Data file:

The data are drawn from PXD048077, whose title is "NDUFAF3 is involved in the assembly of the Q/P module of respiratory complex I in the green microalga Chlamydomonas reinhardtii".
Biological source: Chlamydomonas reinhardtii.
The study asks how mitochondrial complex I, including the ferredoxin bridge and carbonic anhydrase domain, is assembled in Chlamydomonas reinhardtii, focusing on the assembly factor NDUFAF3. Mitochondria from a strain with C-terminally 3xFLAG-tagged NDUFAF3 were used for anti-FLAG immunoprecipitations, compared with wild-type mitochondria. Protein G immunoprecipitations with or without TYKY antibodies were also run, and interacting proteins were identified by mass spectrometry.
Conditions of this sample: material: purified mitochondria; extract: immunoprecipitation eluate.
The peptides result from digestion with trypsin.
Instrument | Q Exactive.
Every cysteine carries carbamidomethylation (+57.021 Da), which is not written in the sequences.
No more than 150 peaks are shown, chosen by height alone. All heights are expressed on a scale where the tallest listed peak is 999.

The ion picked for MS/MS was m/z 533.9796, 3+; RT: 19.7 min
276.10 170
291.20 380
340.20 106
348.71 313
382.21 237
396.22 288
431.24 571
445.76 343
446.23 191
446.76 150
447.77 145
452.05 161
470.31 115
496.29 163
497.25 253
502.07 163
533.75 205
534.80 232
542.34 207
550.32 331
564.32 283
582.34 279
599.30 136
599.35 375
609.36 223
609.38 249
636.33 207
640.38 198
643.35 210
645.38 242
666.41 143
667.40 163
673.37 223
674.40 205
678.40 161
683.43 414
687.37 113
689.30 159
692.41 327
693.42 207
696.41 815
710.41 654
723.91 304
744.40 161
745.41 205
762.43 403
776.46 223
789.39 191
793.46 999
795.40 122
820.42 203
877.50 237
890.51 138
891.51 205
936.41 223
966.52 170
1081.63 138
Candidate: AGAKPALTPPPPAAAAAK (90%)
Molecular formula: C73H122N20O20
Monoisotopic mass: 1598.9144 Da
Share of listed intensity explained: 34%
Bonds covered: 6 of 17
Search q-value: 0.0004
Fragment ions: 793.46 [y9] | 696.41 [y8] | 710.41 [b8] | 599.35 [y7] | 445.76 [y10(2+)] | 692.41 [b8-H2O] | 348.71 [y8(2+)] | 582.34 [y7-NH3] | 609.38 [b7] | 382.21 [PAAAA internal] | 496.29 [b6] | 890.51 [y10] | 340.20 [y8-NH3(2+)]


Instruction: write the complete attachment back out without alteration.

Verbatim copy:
The data are drawn from PXD048077, whose title is "NDUFAF3 is involved in the assembly of the Q/P module of respiratory complex I in the green microalga Chlamydomonas reinhardtii".
Biological source: Chlamydomonas reinhardtii.
The study asks how mitochondrial complex I, including the ferredoxin bridge and carbonic anhydrase domain, is assembled in Chlamydomonas reinhardtii, focusing on the assembly factor NDUFAF3. Mitochondria from a strain with C-terminally 3xFLAG-tagged NDUFAF3 were used for anti-FLAG immunoprecipitations, compared with wild-type mitochondria. Protein G immunoprecipitations with or without TYKY antibodies were also run, and interacting proteins were identified by mass spectrometry.
Conditions of this sample: material: purified mitochondria; extract: immunoprecipitation eluate.
The peptides result from digestion with trypsin.
Instrument | Q Exactive.
Every cysteine carries carbamidomethylation (+57.021 Da), which is not written in the sequences.
No more than 150 peaks are shown, chosen by height alone. All heights are expressed on a scale where the tallest listed peak is 999.

The ion picked for MS/MS was m/z 533.9796, 3+; RT: 19.7 min
276.10 170
291.20 380
340.20 106
348.71 313
382.21 237
396.22 288
431.24 571
445.76 343
446.23 191
446.76 150
447.77 145
452.05 161
470.31 115
496.29 163
497.25 253
502.07 163
533.75 205
534.80 232
542.34 207
550.32 331
564.32 283
582.34 279
599.30 136
599.35 375
609.36 223
609.38 249
636.33 207
640.38 198
643.35 210
645.38 242
666.41 143
667.40 163
673.37 223
674.40 205
678.40 161
683.43 414
687.37 113
689.30 159
692.41 327
693.42 207
696.41 815
710.41 654
723.91 304
744.40 161
745.41 205
762.43 403
776.46 223
789.39 191
793.46 999
795.40 122
820.42 203
877.50 237
890.51 138
891.51 205
936.41 223
966.52 170
1081.63 138
Candidate: AGAKPALTPPPPAAAAAK (90%)
Molecular formula: C73H122N20O20
Monoisotopic mass: 1598.9144 Da
Share of listed intensity explained: 34%
Bonds covered: 6 of 17
Search q-value: 0.0004
Fragment ions: 793.46 [y9] | 696.41 [y8] | 710.41 [b8] | 599.35 [y7] | 445.76 [y10(2+)] | 692.41 [b8-H2O] | 348.71 [y8(2+)] | 582.34 [y7-NH3] | 609.38 [b7] | 382.21 [PAAAA internal] | 496.29 [b6] | 890.51 [y10] | 340.20 [y8-NH3(2+)]